5. Dump or drink any leftover booze.
Be mindful of half-full glasses of champagne or wine left unattended for curious pets to explore. Even a little bit of alcohol can be very harmful to small animals, states the ASCPA, potentially causing "vomiting, diarrhea, lack of coordination, central nervous system depression, tremors, difficulty breathing, metabolic disturbances, coma" and even fatal respiratory failure.

6. Blow out the candles.
The warm glow of candlelight is romantic and flattering, but open flames present obvious dangers. "You should never leave your pet alone with a lit candle or fire," says Dr. Murray. "They can knock over candles and harm themselves and your home."

7. Every rose has a thorn, so be sure to remove them!
Make sure the quintessential symbol of Valentine's Day is pet-friendly. "Biting, chewing or stepping on thorny roses can cause trauma, but there are also certain infections that can be passed by the thorn, too," says Dr. Murray.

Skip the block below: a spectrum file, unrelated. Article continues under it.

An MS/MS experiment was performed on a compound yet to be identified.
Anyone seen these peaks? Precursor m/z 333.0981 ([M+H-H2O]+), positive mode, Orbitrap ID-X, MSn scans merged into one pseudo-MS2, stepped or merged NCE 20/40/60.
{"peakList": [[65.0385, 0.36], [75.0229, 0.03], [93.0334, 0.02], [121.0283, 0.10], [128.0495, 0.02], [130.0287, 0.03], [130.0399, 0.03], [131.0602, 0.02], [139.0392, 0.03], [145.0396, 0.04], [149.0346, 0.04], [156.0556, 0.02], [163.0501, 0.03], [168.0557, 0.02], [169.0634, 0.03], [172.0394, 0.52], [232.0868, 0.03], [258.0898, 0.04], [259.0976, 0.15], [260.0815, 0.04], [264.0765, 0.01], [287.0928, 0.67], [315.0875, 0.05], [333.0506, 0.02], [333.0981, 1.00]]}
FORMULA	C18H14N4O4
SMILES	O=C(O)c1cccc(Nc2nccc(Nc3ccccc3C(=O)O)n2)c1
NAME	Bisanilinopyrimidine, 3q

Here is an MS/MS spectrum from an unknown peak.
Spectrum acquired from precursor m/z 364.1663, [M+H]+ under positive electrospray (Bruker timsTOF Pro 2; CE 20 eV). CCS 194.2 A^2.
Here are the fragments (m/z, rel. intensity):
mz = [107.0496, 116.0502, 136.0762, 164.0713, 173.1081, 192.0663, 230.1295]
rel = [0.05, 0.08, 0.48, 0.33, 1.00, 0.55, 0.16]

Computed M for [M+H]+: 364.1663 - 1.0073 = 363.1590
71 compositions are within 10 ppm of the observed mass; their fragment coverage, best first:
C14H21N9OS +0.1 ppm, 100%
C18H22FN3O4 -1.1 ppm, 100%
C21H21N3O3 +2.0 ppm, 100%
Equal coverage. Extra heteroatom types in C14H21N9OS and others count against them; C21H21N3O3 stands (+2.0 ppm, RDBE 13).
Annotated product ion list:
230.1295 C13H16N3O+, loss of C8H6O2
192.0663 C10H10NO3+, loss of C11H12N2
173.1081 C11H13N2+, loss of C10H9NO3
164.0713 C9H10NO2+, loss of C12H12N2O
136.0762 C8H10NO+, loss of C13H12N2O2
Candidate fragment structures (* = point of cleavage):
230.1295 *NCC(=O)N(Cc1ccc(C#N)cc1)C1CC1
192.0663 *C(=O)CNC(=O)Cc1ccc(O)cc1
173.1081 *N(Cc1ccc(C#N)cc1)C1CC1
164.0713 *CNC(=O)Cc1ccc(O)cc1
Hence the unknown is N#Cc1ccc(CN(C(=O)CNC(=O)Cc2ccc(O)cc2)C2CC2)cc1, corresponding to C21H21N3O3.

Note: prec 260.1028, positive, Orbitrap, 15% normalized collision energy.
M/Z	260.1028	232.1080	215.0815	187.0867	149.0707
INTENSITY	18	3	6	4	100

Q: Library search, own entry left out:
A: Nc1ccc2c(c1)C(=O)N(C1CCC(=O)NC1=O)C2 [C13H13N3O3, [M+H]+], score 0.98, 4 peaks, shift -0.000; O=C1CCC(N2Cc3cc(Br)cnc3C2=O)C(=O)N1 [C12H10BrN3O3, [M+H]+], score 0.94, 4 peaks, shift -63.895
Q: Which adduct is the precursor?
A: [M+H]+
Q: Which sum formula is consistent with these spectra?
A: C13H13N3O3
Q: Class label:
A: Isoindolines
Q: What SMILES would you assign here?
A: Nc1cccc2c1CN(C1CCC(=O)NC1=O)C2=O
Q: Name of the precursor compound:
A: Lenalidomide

Should your pet get into mischief on Valentine's Day, the ASPCA's Animal Poison Control Center is available 24 hours a day, every day of the year at (888) 426-4435. (A $65 consultation fee may apply.)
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♥ Valentine's Weekend Travel: Take Your Dog With You ♥

Be honest, your (human) sweetheart isn't the only true love in your life. If you're taking a special trip Valentine's weekend, why not bring your precious pooch with you? Kimpton's Vero Beach Hotel & Spa in Vero Beach, Fla., is offering a new package that's sure to get your dog's tail wagging: The Pooch n' Smooch package, which, for the Valentine's Day weekend, starts at $368 per night. (For non-holidays, peak season rates begin at $288 per night and off season rates begin at $198 per night. The package will be available through December 22, 2010.)